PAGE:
It is not acceptable, therefore, for the EU to try to tie global sourcing for fresh, frozen and chilled fish (as well as global sourcing for processed and cooked fish, which is already granted under the interim EPA),to gain access to our fisheries resources. The development benefits of global sourcing are obvious, and therefore global sourcing for these productsshould be extended to the comprehensive EPA without restriction.
The EU needs to recognise the fact that each Pacific country has sovereign rights over territorial and archipelagic waters and that we will not allow the EPA to be used to undermine these rights in any way.
The PACP States know how important it is to conserve and manage our valuable natural resources. As a region, we understand that a prosperous future depends upon being responsible with the resources we are blessed with, so that they can continue to support our peoples for generations to come. Our national, sub-regional and regional conservation policies are as good – if not better – than international measures and should not be undermined in the EPA.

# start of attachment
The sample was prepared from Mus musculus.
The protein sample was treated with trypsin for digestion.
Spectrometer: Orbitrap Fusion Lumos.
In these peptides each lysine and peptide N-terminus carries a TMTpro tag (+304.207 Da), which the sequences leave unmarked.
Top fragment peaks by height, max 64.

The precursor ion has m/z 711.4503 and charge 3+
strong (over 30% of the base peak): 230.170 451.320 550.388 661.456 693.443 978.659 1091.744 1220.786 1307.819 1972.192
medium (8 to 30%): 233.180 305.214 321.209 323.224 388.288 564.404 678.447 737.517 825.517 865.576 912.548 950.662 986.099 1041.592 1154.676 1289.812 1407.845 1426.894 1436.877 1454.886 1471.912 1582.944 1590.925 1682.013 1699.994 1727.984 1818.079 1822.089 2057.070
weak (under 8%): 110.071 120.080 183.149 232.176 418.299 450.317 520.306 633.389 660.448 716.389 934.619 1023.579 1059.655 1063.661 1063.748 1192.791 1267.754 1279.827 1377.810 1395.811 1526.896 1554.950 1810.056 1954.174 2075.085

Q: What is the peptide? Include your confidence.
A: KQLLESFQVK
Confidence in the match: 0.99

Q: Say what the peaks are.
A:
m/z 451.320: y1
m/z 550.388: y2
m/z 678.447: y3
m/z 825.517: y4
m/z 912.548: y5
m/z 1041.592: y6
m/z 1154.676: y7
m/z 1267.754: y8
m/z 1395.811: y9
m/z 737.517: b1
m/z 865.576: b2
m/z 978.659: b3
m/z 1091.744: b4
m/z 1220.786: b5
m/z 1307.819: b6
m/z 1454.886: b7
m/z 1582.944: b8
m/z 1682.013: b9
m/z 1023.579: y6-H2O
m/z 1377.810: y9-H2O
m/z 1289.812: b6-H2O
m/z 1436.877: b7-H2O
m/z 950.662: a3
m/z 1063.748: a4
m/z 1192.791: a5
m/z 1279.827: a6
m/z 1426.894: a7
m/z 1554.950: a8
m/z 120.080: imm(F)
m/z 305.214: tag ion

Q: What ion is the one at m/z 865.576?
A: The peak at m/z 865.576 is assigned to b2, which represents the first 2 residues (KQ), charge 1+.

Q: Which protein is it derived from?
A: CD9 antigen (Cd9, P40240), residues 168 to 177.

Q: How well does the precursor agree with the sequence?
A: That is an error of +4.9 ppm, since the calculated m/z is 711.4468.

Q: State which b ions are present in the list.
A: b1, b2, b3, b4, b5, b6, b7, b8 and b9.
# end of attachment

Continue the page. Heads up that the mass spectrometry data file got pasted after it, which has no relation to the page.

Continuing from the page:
During our discussions, I urge you once again to focus on achieving the goals we have set for ourselves. In terms of the EPA, we must keep in mind that the next round of PACP-EU technical negotiations in Brussels in June could be the last. By that time, our officials needs to be fully prepared to explore negotiation options, following our guidance, in order to progress and finalise a favourable EPA.
I also note that over the course of the next two days, there will be discussions on the outcomes of the Trade Officials Meetingheld earlier in the week, which included apart from EPA negotiation with the EU, a number of trade related issues, such as intra-PACP trade, andthe development of trade relations with China and the United States.
Ladies and Gentlemen, with those few words, Honorable Deputy Prime Minister, Secretary General, Honorable Minister, ladies and gentlemen, I wish the best in your deliberations. Welcome once again to Fiji and urge you to take time out and enjoy our world renowned Fijian hospitality.
Vinaka vakalevu. Thank you.